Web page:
My childhood was one of outdoor games, cuts, bruises, torn clothes, muddy shoes, mischief. Even though playing outside strengthened mine and my sister’s immune systems and we rarely got seriously ill, minor cuts, infections, and colds were unavoidable and somehow inevitable.
My grandma Lena took care of those minor injuries. She was a traditional medicine expert, and we believed she could cure anything with her balms, teas, plants, massages. However, she woud only treat injuries that weren’t serious. If some major health problems occurred, we had to look for a doctor’s help.
I was a lucky child. I rarely got cuts, bruises, or infections. But my sister Marina was always down on her luck. She was very naughty, though, and therefore all those minor injuries seemed to me to be a kind of punishment.
She particularly had a problem with ear infections. They often appeared in summer after we’d swam the whole day in the river. But sometimes they came out of nowhere, in the middle of winter, when they were least expected and least wanted. I’d never had them, and I can’t say for sure what they felt like, but seeing my sister crying, refusing to eat, and complaining about constant headaches and even toothaches gave the impression that they were the worst tormentors one could imagine.
In our backyard, we had a tool shed where my father kept tools and unnecessary things. There, you could find old shoes that no one wore, my old school books and notebooks, bicycle parts, flower pots, and camping tents. My grandma Lena had put a pot with houseleeks on the roof of the tool shed. Rain or shine it stayed there, and my grandma believed it protected us from thunder, lightning, evils, and everything that threatened to ruin our household’s happiness. But that wasn’t the only purpose of the houseleek. The houseleek was, according to my grandma, a medicinal plant, and she used it to cure our wounds and ear infections in particular. Every time my sister Marina had an ear infection, my grandma brought a few thick juicy leaves of our houseleek, halved them, and squeezed a few drops of juice into my sister’s ear. With time, my sister’s earache lessened and eventually, after a few hours or half a day, it totally disappeared.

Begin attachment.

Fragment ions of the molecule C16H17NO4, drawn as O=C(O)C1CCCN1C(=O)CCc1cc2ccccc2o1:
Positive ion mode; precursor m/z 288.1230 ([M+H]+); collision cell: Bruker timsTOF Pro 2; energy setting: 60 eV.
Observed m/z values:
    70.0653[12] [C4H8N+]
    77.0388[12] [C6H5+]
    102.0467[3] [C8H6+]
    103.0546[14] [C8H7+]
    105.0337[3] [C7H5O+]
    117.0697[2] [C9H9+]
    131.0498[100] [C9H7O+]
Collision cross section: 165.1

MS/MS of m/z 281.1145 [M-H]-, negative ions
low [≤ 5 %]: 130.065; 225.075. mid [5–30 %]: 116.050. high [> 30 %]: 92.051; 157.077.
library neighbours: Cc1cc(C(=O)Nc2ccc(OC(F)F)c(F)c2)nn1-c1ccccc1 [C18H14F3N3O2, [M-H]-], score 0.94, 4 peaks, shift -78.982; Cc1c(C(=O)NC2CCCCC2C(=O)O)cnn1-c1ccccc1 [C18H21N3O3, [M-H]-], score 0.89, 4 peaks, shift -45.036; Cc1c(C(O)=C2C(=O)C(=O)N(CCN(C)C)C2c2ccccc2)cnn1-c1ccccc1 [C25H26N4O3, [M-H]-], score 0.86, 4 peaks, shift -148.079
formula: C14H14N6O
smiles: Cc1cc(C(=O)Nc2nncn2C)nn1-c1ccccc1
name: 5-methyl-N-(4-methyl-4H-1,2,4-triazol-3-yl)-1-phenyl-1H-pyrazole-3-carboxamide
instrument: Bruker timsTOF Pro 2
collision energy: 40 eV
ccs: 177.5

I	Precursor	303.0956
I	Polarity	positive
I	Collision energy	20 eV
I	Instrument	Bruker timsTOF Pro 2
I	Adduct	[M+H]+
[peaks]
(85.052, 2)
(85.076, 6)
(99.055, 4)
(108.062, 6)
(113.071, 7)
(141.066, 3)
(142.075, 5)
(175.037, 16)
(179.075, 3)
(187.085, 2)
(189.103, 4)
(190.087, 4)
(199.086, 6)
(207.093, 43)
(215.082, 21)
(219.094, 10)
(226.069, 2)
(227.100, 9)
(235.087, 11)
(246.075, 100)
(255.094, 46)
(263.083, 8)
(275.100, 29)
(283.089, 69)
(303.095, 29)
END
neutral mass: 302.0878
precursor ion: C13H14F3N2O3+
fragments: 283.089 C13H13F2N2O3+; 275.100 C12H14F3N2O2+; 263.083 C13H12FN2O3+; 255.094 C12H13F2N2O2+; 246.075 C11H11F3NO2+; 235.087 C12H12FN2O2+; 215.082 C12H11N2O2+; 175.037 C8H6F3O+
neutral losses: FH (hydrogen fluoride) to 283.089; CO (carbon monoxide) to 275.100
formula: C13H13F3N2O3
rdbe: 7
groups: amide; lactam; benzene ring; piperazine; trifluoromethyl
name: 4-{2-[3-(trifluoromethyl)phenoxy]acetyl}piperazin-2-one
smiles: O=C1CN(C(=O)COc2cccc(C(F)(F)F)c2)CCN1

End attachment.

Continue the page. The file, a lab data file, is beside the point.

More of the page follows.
Marina was very scared and whiny during the first ear infections, but after she realized that our grandma’s medicine worked well, she stopped crying and complaining about how painful they were. Instead, she immediately looked for our grandma and asked her to squeeze the houseleek juice in her ear. This could’ve been done by any other family member, but Marina (and all of us) believed that my grandma’s magic hands complemented the healing process.
As long as I can remember, the houseleek pot remained in the same place, withholding rain, snow, storms, and heat. And when my grandma passed away, and sorrow overwhelmed us, we were taken by surprise that after a few months the houseleek started deteriorating, losing its green color and juiciness, as if it also had suffered a terrible loss.
Its leaves became mushy, and eventually it died. My sister and I looked at it with mournful eyes. We were sorry and unhappy. For many days, we weren’t in the mood for playing. Not only did we lose our grandma, but we also lost the magical houseleek.
My father appeared one day with a new, bigger and brighter pot full of small houseleeks. It brought our smiles back. We put the pot in the same place where the old one had been, and even today it’s still there, resisting the bad weather and protecting our household.
Ana Vidosavljevic is from Serbia, currently living in Indonesia. She has work published or forthcoming in Down in the Dirt (Scar Publications), Literary Yard, RYL (Refresh Your Life), The Caterpillar, The Curlew, Eskimo Pie, Coldnoon, Perspectives, Indiana Voice Journal, The Raven Chronicles, Setu Bilingual Journal, Foliate Oak Literary Magazine, Quail Bell Magazine, Madcap Review, The Bookends Review, Gimmick Press. She worked on a GIEE 2011 project: Gender and Interdisciplinary Education for Engineers 2011 as a member of the Institute Mihailo Pupin team. She also attended the International Conference “Bullying and Abuse of Power” in November, 2010, in Prague, Czech Republic, where she presented her paper: “Cultural intolerance”.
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Thank you Mel Gambutti!